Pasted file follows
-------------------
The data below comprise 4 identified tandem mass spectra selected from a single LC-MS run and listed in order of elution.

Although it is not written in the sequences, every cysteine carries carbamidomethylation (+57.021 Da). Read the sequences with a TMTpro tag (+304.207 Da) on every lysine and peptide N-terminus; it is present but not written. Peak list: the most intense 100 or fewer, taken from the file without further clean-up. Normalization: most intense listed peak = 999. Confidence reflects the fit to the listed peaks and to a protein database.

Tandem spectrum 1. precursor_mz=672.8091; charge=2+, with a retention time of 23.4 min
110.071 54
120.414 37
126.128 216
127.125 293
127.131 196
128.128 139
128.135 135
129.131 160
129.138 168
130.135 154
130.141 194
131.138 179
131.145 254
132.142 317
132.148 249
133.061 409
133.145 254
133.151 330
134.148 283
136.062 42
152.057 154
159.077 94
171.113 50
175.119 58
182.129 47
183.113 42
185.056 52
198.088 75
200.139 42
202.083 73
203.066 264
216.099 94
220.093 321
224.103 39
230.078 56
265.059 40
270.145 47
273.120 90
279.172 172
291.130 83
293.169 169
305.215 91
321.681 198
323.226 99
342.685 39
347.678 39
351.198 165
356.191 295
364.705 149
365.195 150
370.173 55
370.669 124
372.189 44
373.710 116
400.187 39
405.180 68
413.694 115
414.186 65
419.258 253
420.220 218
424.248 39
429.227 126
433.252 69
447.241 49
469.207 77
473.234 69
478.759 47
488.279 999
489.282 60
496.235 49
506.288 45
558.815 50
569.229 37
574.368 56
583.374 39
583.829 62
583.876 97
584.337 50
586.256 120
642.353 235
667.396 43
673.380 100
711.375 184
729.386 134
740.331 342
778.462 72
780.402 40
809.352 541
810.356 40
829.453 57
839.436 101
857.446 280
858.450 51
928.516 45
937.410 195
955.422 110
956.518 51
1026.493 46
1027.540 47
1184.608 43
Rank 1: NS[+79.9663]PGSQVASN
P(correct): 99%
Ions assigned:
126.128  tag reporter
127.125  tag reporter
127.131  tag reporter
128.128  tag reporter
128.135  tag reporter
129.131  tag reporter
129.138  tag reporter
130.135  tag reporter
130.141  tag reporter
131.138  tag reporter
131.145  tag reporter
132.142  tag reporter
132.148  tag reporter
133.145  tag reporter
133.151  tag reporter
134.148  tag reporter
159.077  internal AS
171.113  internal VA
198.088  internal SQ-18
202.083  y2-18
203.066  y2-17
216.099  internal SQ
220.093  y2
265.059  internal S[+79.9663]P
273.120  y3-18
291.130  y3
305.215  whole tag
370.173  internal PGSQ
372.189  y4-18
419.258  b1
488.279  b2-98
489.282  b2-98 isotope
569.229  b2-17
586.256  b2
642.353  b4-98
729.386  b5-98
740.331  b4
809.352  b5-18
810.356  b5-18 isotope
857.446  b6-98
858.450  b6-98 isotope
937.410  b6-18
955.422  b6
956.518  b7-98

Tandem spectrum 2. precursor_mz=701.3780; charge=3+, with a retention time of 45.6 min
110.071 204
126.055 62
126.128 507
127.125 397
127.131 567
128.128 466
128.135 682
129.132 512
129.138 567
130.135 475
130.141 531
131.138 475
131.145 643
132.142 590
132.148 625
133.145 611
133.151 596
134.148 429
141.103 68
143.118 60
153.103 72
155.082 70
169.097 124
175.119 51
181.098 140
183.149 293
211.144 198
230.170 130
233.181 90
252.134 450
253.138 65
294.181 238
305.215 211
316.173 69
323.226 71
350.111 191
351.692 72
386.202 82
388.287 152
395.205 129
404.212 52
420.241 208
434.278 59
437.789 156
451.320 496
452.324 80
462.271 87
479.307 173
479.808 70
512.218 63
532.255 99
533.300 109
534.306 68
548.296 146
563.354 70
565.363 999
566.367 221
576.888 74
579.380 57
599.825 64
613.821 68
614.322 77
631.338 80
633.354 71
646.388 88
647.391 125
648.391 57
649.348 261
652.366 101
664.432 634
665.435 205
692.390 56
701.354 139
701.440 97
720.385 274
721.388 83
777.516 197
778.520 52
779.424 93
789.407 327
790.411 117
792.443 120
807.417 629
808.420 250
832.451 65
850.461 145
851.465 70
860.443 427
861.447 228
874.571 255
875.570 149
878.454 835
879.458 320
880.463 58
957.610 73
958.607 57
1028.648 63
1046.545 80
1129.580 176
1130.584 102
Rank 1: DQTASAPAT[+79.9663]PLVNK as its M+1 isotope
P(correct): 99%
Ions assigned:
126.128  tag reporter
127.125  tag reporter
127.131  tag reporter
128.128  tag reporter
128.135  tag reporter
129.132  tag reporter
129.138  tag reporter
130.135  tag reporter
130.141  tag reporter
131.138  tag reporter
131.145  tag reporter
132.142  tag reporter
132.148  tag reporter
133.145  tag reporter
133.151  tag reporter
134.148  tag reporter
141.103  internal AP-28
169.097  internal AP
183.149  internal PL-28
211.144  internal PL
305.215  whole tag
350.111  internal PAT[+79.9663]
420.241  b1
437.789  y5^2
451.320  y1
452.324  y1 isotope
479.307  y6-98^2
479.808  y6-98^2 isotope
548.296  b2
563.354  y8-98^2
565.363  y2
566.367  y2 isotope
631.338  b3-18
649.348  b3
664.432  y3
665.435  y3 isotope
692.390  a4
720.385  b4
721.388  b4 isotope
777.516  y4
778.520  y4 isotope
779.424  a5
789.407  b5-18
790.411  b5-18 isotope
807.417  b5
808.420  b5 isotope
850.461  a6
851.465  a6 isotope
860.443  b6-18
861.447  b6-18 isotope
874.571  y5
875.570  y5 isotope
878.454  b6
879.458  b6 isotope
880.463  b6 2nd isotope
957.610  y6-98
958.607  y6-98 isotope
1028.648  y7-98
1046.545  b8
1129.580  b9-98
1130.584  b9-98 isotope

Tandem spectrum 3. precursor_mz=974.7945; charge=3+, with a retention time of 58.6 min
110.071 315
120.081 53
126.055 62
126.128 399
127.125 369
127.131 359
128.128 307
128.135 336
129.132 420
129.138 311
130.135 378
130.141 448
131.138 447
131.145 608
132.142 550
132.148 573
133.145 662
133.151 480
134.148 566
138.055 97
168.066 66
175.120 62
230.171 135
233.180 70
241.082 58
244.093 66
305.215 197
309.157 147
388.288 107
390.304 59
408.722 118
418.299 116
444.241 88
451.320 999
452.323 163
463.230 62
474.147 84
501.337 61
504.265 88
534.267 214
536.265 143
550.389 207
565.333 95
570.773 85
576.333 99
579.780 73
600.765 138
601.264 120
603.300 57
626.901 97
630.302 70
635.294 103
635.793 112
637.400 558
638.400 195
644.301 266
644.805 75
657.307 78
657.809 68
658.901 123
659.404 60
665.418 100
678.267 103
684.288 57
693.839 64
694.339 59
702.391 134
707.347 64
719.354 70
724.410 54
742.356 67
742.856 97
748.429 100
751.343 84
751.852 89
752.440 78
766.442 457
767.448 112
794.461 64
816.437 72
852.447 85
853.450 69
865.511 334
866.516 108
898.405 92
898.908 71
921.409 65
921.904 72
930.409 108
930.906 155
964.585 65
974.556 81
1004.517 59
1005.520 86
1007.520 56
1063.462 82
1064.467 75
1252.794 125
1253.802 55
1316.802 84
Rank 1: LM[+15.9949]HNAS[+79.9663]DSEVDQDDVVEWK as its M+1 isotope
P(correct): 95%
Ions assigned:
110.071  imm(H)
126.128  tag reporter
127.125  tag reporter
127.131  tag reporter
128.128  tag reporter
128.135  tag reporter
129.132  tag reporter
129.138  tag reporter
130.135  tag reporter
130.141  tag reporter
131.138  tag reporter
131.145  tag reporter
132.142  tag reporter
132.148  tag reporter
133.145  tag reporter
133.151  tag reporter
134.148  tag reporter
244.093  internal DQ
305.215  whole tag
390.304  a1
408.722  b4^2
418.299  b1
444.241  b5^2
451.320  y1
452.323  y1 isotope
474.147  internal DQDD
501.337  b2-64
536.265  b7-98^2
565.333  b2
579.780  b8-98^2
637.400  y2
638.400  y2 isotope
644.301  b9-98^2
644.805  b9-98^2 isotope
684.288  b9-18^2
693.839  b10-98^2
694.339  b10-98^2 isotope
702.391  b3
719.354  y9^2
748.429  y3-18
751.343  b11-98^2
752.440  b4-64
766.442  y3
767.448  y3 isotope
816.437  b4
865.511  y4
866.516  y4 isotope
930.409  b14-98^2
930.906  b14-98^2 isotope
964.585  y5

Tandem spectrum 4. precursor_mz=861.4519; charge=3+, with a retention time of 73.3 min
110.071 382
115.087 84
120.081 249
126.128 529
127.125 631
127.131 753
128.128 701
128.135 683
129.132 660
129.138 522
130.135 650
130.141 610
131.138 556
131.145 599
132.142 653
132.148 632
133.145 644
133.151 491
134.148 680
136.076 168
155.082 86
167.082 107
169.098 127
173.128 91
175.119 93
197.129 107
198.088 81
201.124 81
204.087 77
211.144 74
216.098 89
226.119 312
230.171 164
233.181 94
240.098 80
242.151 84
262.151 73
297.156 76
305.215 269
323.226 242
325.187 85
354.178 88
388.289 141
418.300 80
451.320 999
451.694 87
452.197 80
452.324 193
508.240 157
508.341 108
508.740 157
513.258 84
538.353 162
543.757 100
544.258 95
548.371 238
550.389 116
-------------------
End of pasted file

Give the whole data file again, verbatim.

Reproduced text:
The data below comprise 4 identified tandem mass spectra selected from a single LC-MS run and listed in order of elution.

Although it is not written in the sequences, every cysteine carries carbamidomethylation (+57.021 Da). Read the sequences with a TMTpro tag (+304.207 Da) on every lysine and peptide N-terminus; it is present but not written. Peak list: the most intense 100 or fewer, taken from the file without further clean-up. Normalization: most intense listed peak = 999. Confidence reflects the fit to the listed peaks and to a protein database.

Tandem spectrum 1. precursor_mz=672.8091; charge=2+, with a retention time of 23.4 min
110.071 54
120.414 37
126.128 216
127.125 293
127.131 196
128.128 139
128.135 135
129.131 160
129.138 168
130.135 154
130.141 194
131.138 179
131.145 254
132.142 317
132.148 249
133.061 409
133.145 254
133.151 330
134.148 283
136.062 42
152.057 154
159.077 94
171.113 50
175.119 58
182.129 47
183.113 42
185.056 52
198.088 75
200.139 42
202.083 73
203.066 264
216.099 94
220.093 321
224.103 39
230.078 56
265.059 40
270.145 47
273.120 90
279.172 172
291.130 83
293.169 169
305.215 91
321.681 198
323.226 99
342.685 39
347.678 39
351.198 165
356.191 295
364.705 149
365.195 150
370.173 55
370.669 124
372.189 44
373.710 116
400.187 39
405.180 68
413.694 115
414.186 65
419.258 253
420.220 218
424.248 39
429.227 126
433.252 69
447.241 49
469.207 77
473.234 69
478.759 47
488.279 999
489.282 60
496.235 49
506.288 45
558.815 50
569.229 37
574.368 56
583.374 39
583.829 62
583.876 97
584.337 50
586.256 120
642.353 235
667.396 43
673.380 100
711.375 184
729.386 134
740.331 342
778.462 72
780.402 40
809.352 541
810.356 40
829.453 57
839.436 101
857.446 280
858.450 51
928.516 45
937.410 195
955.422 110
956.518 51
1026.493 46
1027.540 47
1184.608 43
Rank 1: NS[+79.9663]PGSQVASN
P(correct): 99%
Ions assigned:
126.128  tag reporter
127.125  tag reporter
127.131  tag reporter
128.128  tag reporter
128.135  tag reporter
129.131  tag reporter
129.138  tag reporter
130.135  tag reporter
130.141  tag reporter
131.138  tag reporter
131.145  tag reporter
132.142  tag reporter
132.148  tag reporter
133.145  tag reporter
133.151  tag reporter
134.148  tag reporter
159.077  internal AS
171.113  internal VA
198.088  internal SQ-18
202.083  y2-18
203.066  y2-17
216.099  internal SQ
220.093  y2
265.059  internal S[+79.9663]P
273.120  y3-18
291.130  y3
305.215  whole tag
370.173  internal PGSQ
372.189  y4-18
419.258  b1
488.279  b2-98
489.282  b2-98 isotope
569.229  b2-17
586.256  b2
642.353  b4-98
729.386  b5-98
740.331  b4
809.352  b5-18
810.356  b5-18 isotope
857.446  b6-98
858.450  b6-98 isotope
937.410  b6-18
955.422  b6
956.518  b7-98

Tandem spectrum 2. precursor_mz=701.3780; charge=3+, with a retention time of 45.6 min
110.071 204
126.055 62
126.128 507
127.125 397
127.131 567
128.128 466
128.135 682
129.132 512
129.138 567
130.135 475
130.141 531
131.138 475
131.145 643
132.142 590
132.148 625
133.145 611
133.151 596
134.148 429
141.103 68
143.118 60
153.103 72
155.082 70
169.097 124
175.119 51
181.098 140
183.149 293
211.144 198
230.170 130
233.181 90
252.134 450
253.138 65
294.181 238
305.215 211
316.173 69
323.226 71
350.111 191
351.692 72
386.202 82
388.287 152
395.205 129
404.212 52
420.241 208
434.278 59
437.789 156
451.320 496
452.324 80
462.271 87
479.307 173
479.808 70
512.218 63
532.255 99
533.300 109
534.306 68
548.296 146
563.354 70
565.363 999
566.367 221
576.888 74
579.380 57
599.825 64
613.821 68
614.322 77
631.338 80
633.354 71
646.388 88
647.391 125
648.391 57
649.348 261
652.366 101
664.432 634
665.435 205
692.390 56
701.354 139
701.440 97
720.385 274
721.388 83
777.516 197
778.520 52
779.424 93
789.407 327
790.411 117
792.443 120
807.417 629
808.420 250
832.451 65
850.461 145
851.465 70
860.443 427
861.447 228
874.571 255
875.570 149
878.454 835
879.458 320
880.463 58
957.610 73
958.607 57
1028.648 63
1046.545 80
1129.580 176
1130.584 102
Rank 1: DQTASAPAT[+79.9663]PLVNK as its M+1 isotope
P(correct): 99%
Ions assigned:
126.128  tag reporter
127.125  tag reporter
127.131  tag reporter
128.128  tag reporter
128.135  tag reporter
129.132  tag reporter
129.138  tag reporter
130.135  tag reporter
130.141  tag reporter
131.138  tag reporter
131.145  tag reporter
132.142  tag reporter
132.148  tag reporter
133.145  tag reporter
133.151  tag reporter
134.148  tag reporter
141.103  internal AP-28
169.097  internal AP
183.149  internal PL-28
211.144  internal PL
305.215  whole tag
350.111  internal PAT[+79.9663]
420.241  b1
437.789  y5^2
451.320  y1
452.324  y1 isotope
479.307  y6-98^2
479.808  y6-98^2 isotope
548.296  b2
563.354  y8-98^2
565.363  y2
566.367  y2 isotope
631.338  b3-18
649.348  b3
664.432  y3
665.435  y3 isotope
692.390  a4
720.385  b4
721.388  b4 isotope
777.516  y4
778.520  y4 isotope
779.424  a5
789.407  b5-18
790.411  b5-18 isotope
807.417  b5
808.420  b5 isotope
850.461  a6
851.465  a6 isotope
860.443  b6-18
861.447  b6-18 isotope
874.571  y5
875.570  y5 isotope
878.454  b6
879.458  b6 isotope
880.463  b6 2nd isotope
957.610  y6-98
958.607  y6-98 isotope
1028.648  y7-98
1046.545  b8
1129.580  b9-98
1130.584  b9-98 isotope

Tandem spectrum 3. precursor_mz=974.7945; charge=3+, with a retention time of 58.6 min
110.071 315
120.081 53
126.055 62
126.128 399
127.125 369
127.131 359
128.128 307
128.135 336
129.132 420
129.138 311
130.135 378
130.141 448
131.138 447
131.145 608
132.142 550
132.148 573
133.145 662
133.151 480
134.148 566
138.055 97
168.066 66
175.120 62
230.171 135
233.180 70
241.082 58
244.093 66
305.215 197
309.157 147
388.288 107
390.304 59
408.722 118
418.299 116
444.241 88
451.320 999
452.323 163
463.230 62
474.147 84
501.337 61
504.265 88
534.267 214
536.265 143
550.389 207
565.333 95
570.773 85
576.333 99
579.780 73
600.765 138
601.264 120
603.300 57
626.901 97
630.302 70
635.294 103
635.793 112
637.400 558
638.400 195
644.301 266
644.805 75
657.307 78
657.809 68
658.901 123
659.404 60
665.418 100
678.267 103
684.288 57
693.839 64
694.339 59
702.391 134
707.347 64
719.354 70
724.410 54
742.356 67
742.856 97
748.429 100
751.343 84
751.852 89
752.440 78
766.442 457
767.448 112
794.461 64
816.437 72
852.447 85
853.450 69
865.511 334
866.516 108
898.405 92
898.908 71
921.409 65
921.904 72
930.409 108
930.906 155
964.585 65
974.556 81
1004.517 59
1005.520 86
1007.520 56
1063.462 82
1064.467 75
1252.794 125
1253.802 55
1316.802 84
Rank 1: LM[+15.9949]HNAS[+79.9663]DSEVDQDDVVEWK as its M+1 isotope
P(correct): 95%
Ions assigned:
110.071  imm(H)
126.128  tag reporter
127.125  tag reporter
127.131  tag reporter
128.128  tag reporter
128.135  tag reporter
129.132  tag reporter
129.138  tag reporter
130.135  tag reporter
130.141  tag reporter
131.138  tag reporter
131.145  tag reporter
132.142  tag reporter
132.148  tag reporter
133.145  tag reporter
133.151  tag reporter
134.148  tag reporter
244.093  internal DQ
305.215  whole tag
390.304  a1
408.722  b4^2
418.299  b1
444.241  b5^2
451.320  y1
452.323  y1 isotope
474.147  internal DQDD
501.337  b2-64
536.265  b7-98^2
565.333  b2
579.780  b8-98^2
637.400  y2
638.400  y2 isotope
644.301  b9-98^2
644.805  b9-98^2 isotope
684.288  b9-18^2
693.839  b10-98^2
694.339  b10-98^2 isotope
702.391  b3
719.354  y9^2
748.429  y3-18
751.343  b11-98^2
752.440  b4-64
766.442  y3
767.448  y3 isotope
816.437  b4
865.511  y4
866.516  y4 isotope
930.409  b14-98^2
930.906  b14-98^2 isotope
964.585  y5

Tandem spectrum 4. precursor_mz=861.4519; charge=3+, with a retention time of 73.3 min
110.071 382
115.087 84
120.081 249
126.128 529
127.125 631
127.131 753
128.128 701
128.135 683
129.132 660
129.138 522
130.135 650
130.141 610
131.138 556
131.145 599
132.142 653
132.148 632
133.145 644
133.151 491
134.148 680
136.076 168
155.082 86
167.082 107
169.098 127
173.128 91
175.119 93
197.129 107
198.088 81
201.124 81
204.087 77
211.144 74
216.098 89
226.119 312
230.171 164
233.181 94
240.098 80
242.151 84
262.151 73
297.156 76
305.215 269
323.226 242
325.187 85
354.178 88
388.289 141
418.300 80
451.320 999
451.694 87
452.197 80
452.324 193
508.240 157
508.341 108
508.740 157
513.258 84
538.353 162
543.757 100
544.258 95
548.371 238
550.389 116